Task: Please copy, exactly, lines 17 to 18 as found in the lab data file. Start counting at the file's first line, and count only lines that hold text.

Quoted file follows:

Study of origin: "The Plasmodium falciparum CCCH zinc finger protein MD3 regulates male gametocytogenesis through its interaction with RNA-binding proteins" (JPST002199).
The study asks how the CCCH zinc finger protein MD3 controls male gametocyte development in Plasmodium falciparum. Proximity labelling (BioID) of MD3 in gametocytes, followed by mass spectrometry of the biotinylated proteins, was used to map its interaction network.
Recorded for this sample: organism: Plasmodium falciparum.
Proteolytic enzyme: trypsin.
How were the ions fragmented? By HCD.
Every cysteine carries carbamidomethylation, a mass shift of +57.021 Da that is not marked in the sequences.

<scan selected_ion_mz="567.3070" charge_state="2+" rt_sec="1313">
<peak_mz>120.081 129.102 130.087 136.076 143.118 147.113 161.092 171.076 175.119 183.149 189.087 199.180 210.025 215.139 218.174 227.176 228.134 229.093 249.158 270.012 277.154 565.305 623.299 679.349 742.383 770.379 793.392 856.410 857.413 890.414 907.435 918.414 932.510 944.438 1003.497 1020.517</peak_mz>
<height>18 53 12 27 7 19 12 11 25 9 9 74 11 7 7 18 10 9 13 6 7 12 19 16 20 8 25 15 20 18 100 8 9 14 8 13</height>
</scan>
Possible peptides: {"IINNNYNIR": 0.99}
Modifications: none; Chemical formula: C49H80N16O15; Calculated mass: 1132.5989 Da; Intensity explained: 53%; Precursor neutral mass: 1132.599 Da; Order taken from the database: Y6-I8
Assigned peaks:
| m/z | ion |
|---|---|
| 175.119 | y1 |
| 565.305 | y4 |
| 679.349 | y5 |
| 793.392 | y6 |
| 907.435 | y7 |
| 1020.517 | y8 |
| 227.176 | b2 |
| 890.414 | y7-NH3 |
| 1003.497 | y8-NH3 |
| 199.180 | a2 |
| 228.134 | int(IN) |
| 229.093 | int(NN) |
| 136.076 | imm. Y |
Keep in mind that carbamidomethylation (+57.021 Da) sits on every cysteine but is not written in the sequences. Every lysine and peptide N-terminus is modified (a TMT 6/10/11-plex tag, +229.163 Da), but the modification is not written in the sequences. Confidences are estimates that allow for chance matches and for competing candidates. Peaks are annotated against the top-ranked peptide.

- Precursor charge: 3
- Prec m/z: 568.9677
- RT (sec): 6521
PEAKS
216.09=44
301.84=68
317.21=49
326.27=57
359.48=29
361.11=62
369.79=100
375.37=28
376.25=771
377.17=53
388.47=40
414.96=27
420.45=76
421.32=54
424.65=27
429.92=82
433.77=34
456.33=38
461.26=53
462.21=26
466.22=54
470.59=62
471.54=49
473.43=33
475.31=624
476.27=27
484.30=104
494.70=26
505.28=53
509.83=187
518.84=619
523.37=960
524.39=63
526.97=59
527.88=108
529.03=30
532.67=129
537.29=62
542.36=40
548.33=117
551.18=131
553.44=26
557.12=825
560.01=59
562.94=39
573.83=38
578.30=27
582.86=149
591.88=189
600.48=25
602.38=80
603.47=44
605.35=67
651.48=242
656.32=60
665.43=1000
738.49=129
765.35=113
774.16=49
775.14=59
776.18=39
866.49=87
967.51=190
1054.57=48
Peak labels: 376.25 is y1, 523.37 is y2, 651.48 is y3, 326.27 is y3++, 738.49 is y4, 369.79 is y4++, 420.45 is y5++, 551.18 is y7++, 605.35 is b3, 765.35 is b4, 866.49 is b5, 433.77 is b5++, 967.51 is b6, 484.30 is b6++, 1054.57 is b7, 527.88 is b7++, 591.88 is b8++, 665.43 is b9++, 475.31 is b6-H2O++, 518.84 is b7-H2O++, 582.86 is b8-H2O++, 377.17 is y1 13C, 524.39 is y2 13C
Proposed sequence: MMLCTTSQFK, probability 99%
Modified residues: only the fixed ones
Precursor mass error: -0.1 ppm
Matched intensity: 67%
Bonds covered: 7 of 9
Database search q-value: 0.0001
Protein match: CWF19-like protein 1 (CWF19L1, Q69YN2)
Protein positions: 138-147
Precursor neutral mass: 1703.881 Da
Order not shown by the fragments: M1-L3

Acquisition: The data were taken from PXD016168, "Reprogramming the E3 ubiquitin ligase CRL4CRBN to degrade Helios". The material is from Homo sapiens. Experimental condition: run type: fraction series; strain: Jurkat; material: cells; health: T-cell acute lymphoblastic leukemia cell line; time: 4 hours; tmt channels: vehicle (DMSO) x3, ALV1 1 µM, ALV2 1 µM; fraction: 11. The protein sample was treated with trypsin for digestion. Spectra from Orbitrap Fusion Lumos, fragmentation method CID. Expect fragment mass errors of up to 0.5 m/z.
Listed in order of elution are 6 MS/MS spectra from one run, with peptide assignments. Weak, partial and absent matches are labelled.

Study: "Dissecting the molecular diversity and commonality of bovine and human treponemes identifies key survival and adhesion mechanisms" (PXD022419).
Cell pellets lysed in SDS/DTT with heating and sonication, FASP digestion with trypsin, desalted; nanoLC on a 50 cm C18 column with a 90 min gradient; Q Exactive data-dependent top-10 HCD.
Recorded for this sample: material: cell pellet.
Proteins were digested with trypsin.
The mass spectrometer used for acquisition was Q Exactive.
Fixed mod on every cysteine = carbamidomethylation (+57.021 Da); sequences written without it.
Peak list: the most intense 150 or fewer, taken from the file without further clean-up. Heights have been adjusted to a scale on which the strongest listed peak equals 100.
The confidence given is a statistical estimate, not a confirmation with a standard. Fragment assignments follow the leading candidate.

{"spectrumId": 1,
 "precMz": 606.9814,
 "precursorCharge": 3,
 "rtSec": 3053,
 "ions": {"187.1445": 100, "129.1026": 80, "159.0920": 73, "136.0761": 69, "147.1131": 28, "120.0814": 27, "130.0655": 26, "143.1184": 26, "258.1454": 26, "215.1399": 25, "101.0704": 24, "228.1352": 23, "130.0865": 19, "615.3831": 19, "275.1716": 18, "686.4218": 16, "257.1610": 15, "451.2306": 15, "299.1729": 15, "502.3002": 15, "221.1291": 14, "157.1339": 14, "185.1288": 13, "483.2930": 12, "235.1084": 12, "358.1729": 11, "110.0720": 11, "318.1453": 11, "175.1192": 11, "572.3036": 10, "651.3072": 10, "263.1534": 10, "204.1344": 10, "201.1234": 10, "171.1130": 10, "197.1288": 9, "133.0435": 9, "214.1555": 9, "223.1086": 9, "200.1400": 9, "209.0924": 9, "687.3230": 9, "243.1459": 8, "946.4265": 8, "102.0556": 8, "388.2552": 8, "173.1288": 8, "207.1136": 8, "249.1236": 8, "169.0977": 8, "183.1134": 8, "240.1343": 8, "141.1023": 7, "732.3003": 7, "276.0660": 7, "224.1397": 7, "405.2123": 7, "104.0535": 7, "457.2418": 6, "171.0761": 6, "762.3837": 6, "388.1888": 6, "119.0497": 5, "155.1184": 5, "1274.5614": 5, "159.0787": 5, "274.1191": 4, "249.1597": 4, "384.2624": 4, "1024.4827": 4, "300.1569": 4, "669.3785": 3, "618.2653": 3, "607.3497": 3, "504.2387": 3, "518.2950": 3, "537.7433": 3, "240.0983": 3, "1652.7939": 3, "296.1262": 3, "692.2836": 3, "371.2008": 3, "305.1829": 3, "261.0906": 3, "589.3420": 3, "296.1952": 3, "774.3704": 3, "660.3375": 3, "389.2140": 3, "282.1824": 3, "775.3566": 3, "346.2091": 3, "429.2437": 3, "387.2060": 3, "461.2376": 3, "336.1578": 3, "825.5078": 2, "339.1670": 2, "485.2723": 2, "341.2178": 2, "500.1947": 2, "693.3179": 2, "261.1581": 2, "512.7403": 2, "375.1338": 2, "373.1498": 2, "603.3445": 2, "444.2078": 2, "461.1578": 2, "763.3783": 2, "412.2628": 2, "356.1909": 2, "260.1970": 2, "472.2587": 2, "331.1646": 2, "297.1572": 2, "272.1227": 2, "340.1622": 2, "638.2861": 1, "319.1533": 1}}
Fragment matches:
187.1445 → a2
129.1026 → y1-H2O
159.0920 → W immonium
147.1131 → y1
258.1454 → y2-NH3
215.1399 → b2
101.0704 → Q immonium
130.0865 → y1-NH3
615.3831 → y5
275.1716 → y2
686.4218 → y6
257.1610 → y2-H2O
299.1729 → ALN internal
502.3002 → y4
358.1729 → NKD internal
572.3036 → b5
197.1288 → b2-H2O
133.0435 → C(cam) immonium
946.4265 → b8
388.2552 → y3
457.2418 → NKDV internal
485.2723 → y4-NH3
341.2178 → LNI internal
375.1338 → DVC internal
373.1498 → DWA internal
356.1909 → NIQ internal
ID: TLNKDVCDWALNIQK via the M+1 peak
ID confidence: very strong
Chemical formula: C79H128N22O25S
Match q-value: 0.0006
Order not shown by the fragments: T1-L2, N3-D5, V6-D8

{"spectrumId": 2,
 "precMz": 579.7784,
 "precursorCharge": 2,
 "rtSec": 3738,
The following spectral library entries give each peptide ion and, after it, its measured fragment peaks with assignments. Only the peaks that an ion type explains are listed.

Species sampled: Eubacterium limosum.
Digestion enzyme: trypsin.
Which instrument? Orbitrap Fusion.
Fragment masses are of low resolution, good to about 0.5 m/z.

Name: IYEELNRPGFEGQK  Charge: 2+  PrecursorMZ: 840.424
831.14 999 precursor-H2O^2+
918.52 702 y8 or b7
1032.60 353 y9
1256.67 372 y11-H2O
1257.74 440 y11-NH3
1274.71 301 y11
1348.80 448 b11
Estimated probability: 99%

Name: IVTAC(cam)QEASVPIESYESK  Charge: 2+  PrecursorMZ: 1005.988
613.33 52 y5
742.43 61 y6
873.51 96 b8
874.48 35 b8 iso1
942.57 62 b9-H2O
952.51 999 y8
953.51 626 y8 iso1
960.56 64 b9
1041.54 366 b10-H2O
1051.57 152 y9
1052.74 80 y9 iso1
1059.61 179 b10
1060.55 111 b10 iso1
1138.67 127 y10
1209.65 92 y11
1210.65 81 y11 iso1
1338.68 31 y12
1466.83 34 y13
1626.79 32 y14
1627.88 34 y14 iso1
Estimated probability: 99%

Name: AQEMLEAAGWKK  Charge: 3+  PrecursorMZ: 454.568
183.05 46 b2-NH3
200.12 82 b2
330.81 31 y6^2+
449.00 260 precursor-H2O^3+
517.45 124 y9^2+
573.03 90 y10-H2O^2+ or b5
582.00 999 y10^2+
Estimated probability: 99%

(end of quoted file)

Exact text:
| 565.305 | y4 |
| 679.349 | y5 |